The connection between the temple and the wall is significant for the theology of work. The temple might seem to be a religious institution, while the walls are a secular one. But God led Nehemiah to work on the walls, no less than he led Ezra to work on the temple. Both the sacred and the secular were necessary to fulfill God’s plan to restore the nation of Israel. If the walls were unfinished, the temple was unfinished too. The work was of a single piece. The reason for this is easy to understand. Without a wall, no city in the ancient Near East was safe from bandits, gangs and wild animals, even though the empire might be at peace. The more economically and culturally developed a city was, the greater the value of things in the city, and the greater the need for the wall. The temple, with its rich decorations, would have been particularly at risk. Practically speaking, no wall means no city, and no city means no temple.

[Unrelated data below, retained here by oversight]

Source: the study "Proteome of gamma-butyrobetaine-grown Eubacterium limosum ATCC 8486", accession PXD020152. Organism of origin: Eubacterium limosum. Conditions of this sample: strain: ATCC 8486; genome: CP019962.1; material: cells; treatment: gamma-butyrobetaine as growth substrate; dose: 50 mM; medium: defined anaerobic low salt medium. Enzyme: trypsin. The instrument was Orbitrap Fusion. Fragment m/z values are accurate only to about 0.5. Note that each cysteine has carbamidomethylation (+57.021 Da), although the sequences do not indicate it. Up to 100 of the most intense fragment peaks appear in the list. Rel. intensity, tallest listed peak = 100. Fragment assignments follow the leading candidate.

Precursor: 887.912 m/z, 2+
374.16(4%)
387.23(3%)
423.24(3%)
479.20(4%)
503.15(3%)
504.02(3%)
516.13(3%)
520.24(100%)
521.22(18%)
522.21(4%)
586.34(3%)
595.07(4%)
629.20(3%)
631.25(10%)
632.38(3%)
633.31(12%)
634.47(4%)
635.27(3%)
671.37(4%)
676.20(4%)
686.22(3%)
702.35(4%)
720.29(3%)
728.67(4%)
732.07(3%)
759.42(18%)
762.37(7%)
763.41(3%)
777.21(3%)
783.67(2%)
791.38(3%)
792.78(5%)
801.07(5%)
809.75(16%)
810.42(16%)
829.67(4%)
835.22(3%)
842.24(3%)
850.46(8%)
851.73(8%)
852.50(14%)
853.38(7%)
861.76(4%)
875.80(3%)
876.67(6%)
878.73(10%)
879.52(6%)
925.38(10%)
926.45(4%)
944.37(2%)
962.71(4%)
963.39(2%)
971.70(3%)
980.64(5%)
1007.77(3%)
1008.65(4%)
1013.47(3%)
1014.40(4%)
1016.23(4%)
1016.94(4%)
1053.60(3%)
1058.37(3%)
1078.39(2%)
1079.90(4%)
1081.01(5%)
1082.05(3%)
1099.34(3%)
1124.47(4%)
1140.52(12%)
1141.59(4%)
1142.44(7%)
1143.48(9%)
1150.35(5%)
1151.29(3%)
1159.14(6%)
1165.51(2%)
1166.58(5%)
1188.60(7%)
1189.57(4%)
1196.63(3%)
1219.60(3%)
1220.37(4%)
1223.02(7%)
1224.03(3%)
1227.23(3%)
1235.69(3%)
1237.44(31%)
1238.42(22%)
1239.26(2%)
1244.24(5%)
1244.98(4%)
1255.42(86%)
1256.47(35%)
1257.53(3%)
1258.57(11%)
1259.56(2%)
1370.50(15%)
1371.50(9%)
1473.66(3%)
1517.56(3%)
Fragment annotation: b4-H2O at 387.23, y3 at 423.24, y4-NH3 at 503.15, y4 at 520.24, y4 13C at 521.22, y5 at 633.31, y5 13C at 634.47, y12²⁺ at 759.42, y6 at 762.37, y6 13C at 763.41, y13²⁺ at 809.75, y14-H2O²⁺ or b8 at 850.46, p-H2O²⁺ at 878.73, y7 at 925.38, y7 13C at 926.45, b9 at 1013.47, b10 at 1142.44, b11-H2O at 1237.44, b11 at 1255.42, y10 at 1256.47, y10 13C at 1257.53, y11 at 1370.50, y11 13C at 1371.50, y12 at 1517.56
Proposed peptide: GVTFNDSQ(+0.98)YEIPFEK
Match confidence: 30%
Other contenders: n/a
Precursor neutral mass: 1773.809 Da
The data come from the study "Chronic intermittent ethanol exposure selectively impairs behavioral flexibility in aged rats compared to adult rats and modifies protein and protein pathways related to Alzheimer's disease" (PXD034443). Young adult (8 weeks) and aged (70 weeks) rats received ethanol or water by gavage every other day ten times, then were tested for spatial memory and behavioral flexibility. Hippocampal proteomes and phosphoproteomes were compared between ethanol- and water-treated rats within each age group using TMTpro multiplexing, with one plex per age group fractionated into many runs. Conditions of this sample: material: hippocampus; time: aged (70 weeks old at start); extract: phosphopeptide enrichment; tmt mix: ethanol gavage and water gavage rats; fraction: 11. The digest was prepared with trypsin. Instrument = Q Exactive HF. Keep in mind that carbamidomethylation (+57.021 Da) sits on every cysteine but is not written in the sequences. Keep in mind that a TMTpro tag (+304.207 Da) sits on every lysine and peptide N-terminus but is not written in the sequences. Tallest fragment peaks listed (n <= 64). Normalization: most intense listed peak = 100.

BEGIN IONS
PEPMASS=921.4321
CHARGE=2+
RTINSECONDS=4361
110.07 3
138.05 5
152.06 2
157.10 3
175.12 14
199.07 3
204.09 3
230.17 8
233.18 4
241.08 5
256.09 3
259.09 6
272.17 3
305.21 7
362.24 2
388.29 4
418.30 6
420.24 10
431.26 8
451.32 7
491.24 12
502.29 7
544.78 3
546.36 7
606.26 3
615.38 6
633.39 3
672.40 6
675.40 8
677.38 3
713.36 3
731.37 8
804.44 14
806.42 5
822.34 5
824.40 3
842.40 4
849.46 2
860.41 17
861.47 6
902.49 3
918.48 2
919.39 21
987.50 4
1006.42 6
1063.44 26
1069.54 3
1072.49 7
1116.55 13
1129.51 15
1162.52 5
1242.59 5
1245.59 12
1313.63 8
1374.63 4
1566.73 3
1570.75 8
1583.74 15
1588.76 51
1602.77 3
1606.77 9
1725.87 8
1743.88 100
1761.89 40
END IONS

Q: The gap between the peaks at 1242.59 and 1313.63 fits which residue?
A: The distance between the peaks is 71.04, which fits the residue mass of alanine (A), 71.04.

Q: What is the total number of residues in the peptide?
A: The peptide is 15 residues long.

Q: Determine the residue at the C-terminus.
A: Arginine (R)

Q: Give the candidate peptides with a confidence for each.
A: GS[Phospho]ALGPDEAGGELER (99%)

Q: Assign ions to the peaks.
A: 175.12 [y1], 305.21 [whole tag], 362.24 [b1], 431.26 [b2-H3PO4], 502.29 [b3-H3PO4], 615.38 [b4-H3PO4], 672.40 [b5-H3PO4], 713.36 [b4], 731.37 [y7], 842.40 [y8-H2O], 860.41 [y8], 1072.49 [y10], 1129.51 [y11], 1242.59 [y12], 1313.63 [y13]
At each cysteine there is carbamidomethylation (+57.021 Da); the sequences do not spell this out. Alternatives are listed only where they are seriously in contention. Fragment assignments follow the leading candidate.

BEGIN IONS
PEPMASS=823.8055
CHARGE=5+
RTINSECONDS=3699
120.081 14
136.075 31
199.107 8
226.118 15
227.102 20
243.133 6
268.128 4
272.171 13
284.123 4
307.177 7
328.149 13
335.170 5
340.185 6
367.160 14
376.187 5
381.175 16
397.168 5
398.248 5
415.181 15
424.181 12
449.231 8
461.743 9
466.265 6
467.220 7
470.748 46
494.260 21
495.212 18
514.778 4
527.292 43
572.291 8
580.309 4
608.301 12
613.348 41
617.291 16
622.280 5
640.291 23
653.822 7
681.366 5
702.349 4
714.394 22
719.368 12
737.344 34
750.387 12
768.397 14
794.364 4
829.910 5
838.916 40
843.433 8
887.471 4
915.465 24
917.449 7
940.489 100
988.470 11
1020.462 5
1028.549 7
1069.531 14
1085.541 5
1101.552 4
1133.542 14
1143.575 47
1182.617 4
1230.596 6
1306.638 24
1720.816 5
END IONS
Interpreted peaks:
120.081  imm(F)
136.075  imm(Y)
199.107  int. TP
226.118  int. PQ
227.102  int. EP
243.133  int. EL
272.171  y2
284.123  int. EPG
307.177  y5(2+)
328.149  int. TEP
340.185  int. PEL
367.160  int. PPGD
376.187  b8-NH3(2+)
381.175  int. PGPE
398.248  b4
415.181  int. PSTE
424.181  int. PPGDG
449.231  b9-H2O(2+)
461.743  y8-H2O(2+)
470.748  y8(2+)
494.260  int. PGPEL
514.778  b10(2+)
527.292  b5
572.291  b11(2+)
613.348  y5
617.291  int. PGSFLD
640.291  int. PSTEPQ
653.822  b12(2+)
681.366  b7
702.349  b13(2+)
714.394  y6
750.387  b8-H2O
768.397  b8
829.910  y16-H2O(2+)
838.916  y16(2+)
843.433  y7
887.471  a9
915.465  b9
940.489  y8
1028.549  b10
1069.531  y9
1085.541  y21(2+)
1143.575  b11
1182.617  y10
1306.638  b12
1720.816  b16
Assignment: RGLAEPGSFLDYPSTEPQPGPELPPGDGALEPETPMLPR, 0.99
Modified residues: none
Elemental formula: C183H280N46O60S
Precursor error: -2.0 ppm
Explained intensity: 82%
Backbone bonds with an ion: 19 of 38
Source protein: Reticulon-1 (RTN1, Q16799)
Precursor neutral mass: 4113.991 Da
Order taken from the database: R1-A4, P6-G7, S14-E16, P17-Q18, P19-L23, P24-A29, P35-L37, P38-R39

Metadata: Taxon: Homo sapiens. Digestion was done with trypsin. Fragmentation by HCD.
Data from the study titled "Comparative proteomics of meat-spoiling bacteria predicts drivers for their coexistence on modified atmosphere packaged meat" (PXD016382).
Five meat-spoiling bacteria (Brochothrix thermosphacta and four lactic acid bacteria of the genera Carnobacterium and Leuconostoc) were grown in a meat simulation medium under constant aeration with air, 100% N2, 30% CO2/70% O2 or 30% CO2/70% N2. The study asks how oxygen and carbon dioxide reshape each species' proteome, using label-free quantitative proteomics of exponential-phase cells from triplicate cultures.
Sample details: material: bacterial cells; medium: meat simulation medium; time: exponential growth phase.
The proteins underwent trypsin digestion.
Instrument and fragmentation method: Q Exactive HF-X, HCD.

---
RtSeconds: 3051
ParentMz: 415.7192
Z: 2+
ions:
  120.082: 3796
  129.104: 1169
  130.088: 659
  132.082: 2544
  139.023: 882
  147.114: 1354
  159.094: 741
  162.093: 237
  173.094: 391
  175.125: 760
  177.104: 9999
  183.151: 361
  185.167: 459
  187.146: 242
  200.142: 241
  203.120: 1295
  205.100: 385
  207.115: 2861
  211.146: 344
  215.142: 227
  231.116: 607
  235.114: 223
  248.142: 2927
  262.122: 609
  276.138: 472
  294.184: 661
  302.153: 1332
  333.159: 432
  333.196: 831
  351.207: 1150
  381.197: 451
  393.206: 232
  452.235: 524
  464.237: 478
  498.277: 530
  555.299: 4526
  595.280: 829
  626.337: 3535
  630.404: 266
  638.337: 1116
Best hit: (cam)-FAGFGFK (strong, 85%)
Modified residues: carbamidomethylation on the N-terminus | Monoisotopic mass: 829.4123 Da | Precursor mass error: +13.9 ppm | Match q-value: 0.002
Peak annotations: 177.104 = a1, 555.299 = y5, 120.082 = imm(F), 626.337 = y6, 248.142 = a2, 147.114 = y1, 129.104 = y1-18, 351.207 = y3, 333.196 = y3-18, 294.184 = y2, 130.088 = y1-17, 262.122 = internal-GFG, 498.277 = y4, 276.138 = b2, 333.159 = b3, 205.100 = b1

Conversely, the city and its wall depend on the temple as the source of God’s provision for law, government, security and prosperity. Even on strictly military terms, the temple and the wall are mutually dependent. The wall is an integral part of the city’s protection, yet so is the temple wherein dwells the Lord (Ezra 1:3) who brings to nothing the violent plans of the city’s enemies (Neh. 4:15). Likewise with government and justice. The gates of the wall are where lawsuits are tried (Deuteronomy 21:19, Isaiah 29:21), while at the same time the Lord from his temple “executes justice for the orphan and the widow” (Deut. 10:18). No temple means no presence of God, and no presence of God means no military strength, no justice, no civilization and no need for walls. The temple and the walls are united in a society founded on God’s “covenant and steadfast love” (Neh. 1:5). This at least is the ideal towards which Nehemiah is fasting, praying and working.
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